Tuesday, September 9, 2014

Two Brief Updates

A couple of brief updates on topics I've been covering, Amazon's margins and the future of flash memory.

First, Benedict Evans has a fascinating and detailed analysis of Amazon's financial reports. Read the whole thing.

He shows how Amazon's strategy is not to generate and distribute profits, but to re-invest their cash flow into staring and developing businesses. Starting each business absorbs cash, but as they develop they turn around and start generating cash that can be used to start the next one.

His graphs and numbers make the case brilliantly. Here, for example, is Amazon's revenues and profits since launch; lots of revenues and almost no profit. But it is more revealing to focus, as Amazon does, on cash flow.

Here Evans shows Free Cash Flow (FCF), Capital Expenditure (capex), and Operating Cash Flow (OCF) as a proportion of revenue.
Amazon’s OCF margin has been very roughly stable for a decade, but the FCF has fallen, due to radically increased capex.
Here Evans shows capex as a proportion of sales, showing a relentless rise starting in late 2009.
That is, if Amazon was spending the same on capex per dollar of revenue as it was in 2009, it would have kept $3bn more in cash in the last 12 months.
What we're interested in here is the AWS business, which is most of the category Amazon calls "Other". Here is the growth of "Other" revenue. This is a market that Amazon is absolutely dominating. Its cash flow is doing two things, paying for the computing infrastructure Amazon needs to runs its other, much larger, established businesses, and paying for the startup costs of new businesses.

As far as I can see, in the "cloud" business only Google has the same synergy between an established business, and a cloud business. Other competitors don't need the cloud scale of investment to support another, much larger existing business. They have to treat their cloud investments as a stand-alone business, which is much less efficient. And they are much smaller than AWS. So they aren't going to survive. IBM and Microsoft, I'm looking at you.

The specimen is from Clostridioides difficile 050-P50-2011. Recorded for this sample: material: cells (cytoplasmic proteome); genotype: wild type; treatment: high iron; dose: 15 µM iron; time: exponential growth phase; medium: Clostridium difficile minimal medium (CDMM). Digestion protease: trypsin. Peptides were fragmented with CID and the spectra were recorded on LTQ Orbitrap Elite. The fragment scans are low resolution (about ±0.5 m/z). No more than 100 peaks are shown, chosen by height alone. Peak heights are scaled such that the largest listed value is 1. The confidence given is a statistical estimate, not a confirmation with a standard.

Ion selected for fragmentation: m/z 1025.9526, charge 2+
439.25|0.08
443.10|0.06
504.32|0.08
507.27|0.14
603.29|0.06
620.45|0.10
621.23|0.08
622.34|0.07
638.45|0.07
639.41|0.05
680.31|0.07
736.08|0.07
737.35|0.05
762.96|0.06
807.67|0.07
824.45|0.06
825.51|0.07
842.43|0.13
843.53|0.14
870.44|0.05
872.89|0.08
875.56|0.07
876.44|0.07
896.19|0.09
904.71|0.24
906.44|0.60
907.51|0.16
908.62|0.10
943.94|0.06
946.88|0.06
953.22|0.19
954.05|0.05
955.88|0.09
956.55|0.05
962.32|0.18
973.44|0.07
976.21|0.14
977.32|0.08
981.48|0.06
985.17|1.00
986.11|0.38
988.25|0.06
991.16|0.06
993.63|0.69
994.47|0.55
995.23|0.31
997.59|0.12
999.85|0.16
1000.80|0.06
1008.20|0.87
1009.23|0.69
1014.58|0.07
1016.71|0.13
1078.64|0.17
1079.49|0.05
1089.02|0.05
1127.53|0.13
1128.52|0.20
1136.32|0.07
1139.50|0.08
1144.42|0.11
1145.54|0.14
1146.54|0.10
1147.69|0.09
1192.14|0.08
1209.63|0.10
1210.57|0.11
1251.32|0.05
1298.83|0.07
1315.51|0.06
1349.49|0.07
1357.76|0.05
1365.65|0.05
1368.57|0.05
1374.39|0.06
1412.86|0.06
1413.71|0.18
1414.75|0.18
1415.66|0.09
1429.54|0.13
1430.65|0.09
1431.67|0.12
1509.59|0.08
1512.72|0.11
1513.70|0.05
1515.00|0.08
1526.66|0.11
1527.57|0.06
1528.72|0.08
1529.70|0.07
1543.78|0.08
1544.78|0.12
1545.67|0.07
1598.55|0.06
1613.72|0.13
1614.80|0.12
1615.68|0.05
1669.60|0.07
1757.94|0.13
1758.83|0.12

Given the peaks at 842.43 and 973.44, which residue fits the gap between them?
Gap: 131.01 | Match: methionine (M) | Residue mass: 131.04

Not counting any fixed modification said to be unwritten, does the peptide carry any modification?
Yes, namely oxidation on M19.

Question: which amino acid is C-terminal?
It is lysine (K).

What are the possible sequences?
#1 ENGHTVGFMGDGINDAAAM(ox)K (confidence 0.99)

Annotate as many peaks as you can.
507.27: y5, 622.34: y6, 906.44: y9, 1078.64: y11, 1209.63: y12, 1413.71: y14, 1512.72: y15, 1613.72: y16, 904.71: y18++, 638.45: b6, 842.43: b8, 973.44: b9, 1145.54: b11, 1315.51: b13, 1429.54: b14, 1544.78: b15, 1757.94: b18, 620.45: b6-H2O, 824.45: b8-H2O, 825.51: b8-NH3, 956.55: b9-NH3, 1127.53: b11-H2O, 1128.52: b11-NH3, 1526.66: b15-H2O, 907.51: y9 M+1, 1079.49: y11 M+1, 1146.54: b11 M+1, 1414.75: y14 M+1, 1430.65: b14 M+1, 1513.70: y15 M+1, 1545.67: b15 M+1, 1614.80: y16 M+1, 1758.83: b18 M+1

Second, Chris Mellor at The Register looks at the hype surrounding the "all-flash data center" and makes the point that Dave Anderson of Seagate has been making for years.
That leaves us with the view that all-flash data centres are not feasible at present. They may become feasible if the cost of flash falls to near-parity with nearline and bulk storage disk but there is another problem: the flash foundry capacity to build the stuff just doesn't exist.

In terms of exabytes of capacity, worldwide disk production is vastly higher than that of flash, and with flash fabs costing $7bn to $9bn apiece it is likely to remain so.

This is no small matter. An all-flash data centre would need approximately the same number of TB of storage as current all-disk or hybrid flash/disk data centres.
The flash foundry operators are paranoid about avoiding loss-making gluts of product, having seen the dire effects of that in the memory industry, with its persistent huge losses and dramatic supplier consolidation. They will be slow to bring new flash fab capacity online.

They are working towards increasing flash capacity by increasing wafer density through cell geometry shrinks, and also through building flash chips with stacked layers of cells, so-called 3D NAND.

These in themselves won't allow the flash industry to take on any substantial portion of worldwide disk capacity in the next few years. That requires many new fabs and there is no sign of that happening.
Not to mention that generating a return on a $7-9B investment requires that the product it builds be in the market for many years. Flash technology is approaching its limits, so the time during which flash will dominate the solid-state storage market with its premium pricing is short, too short to generate the necessary return.


  1. Matt Stoller argues for the use of anti-trust enforcement to break Amazon up.

  2. Justin Fox at the Harvard Business Review has an important post on Amazon's business model and its potential vulnerability. The key is:

    "Actually, though, it isn’t inventory management that distinguishes Amazon from Walmart and Costco. Walmart has an “inventory velocity” similar to Amazon’s while Costco, with its limited selection, turns its inventory substantially faster. Walmart and Costco also both get paid by customers more quickly than Amazon does. Where Amazon stands out is how excruciatingly long it takes it to pay its suppliers — 95.8 days on average last year, according to Morningstar, compared with 30.1 for Costco and 38.5 for Walmart."

    Suppliers may not put up with that indefinitely. This behavior reinforces the case Paul Krugman is making that Amazon is abusing its power over its suppliers.